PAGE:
Falparsi (falparsi) wrote,
Falparsi
falparsi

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Atheism and Theo

There is an article up at CiF demonstrating Theo Hobson's inability to understand words.

This was a response to AC Grayling writing previously. There is a kind of musical chairs going on while the Guardian works out which brand of contrarianism will sell most a l'express.

Still, it got me thinking and browsing and so forth and this from the excellent Butterflies and wheels' notes section seemed to me to be the final word:

""But atheism is perfectly compatible with agnosticism, may indeed be the same thing. I (still) don't see why not being a theist necessarily proceeds from any beliefs about the cosmos. Not being a socialist or a Friedmanite doesn't necessarily proceed from any beliefs about economics; and so on. Are you claiming that theist belief is so natural that its absence requires prior beliefs?"

I would call it an epiphany were I that way inclined, but this is exactly the point - to a theist, theism is that natural that there is some horror that others cannot see their truth. I can only assume that this is why a Christian would resort to lying and re-defining words to illustrate his prejudice - if you see Hobson's reply in the comments to his piece:

"I am defining 'hard-core atheism' - as belief that history improves when religion is ditched. "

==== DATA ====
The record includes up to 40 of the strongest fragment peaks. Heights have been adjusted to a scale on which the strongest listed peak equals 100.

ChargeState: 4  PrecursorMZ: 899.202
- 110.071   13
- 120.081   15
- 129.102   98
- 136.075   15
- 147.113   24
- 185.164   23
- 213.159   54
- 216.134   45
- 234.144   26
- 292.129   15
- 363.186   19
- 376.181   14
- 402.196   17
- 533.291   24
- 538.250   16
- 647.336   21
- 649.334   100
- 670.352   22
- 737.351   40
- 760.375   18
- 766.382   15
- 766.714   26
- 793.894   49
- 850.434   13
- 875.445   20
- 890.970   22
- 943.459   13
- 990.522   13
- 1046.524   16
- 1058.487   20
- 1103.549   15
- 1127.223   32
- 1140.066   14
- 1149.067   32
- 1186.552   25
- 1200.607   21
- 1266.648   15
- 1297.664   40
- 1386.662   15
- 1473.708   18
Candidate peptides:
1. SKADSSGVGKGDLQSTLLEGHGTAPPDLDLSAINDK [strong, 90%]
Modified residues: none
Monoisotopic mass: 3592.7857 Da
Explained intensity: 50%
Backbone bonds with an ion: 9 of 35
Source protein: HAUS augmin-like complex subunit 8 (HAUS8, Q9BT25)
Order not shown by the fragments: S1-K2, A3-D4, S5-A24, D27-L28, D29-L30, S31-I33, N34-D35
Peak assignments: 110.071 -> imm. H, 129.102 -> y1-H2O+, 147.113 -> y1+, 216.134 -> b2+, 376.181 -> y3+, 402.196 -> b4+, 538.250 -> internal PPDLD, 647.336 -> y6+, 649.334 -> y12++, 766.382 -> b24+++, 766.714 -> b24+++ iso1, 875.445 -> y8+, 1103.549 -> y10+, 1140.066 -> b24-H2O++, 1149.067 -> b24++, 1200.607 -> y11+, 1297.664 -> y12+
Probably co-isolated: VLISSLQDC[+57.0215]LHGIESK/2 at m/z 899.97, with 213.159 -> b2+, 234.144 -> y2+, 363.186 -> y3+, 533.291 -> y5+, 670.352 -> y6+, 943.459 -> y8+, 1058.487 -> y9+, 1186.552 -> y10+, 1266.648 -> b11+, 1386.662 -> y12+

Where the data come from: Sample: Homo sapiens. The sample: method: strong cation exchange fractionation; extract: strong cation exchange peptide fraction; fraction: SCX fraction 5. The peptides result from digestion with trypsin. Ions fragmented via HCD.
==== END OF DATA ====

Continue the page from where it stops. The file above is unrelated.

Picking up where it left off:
To which Ophelia Benson's prior retort:

"Yes, certainly. And cucumbers are heavy orange rectangular things that are useful for building walls or heaving through atheists' windows, and sailboats are fiercely hot little green things you can put in beans or stew or atheists' eyes, and winter is that very stocky bald guy in the red jumpsuit over there who might be an atheist by the looks of him. In other words, what a ridiculous display of free-association. All those things fit the description of some atheists and agnostics, no doubt, but they're certainly not part of the meanings of the words. Back to argument school for Theo Hobson."

seems even more apposite.

That a theologian argues against anti-clericalism is quaint but uninteresting (a tad weird for the Guardian, but not entirely inappropriate), but that he then inflates this group to encompass all atheists is precisely the argument that is used against Dawkins.

every time I see Grayling or Dawkins poke their heads above the parapets, I sit and hope that it is to people like Hobson that the papers turn to for a refutation.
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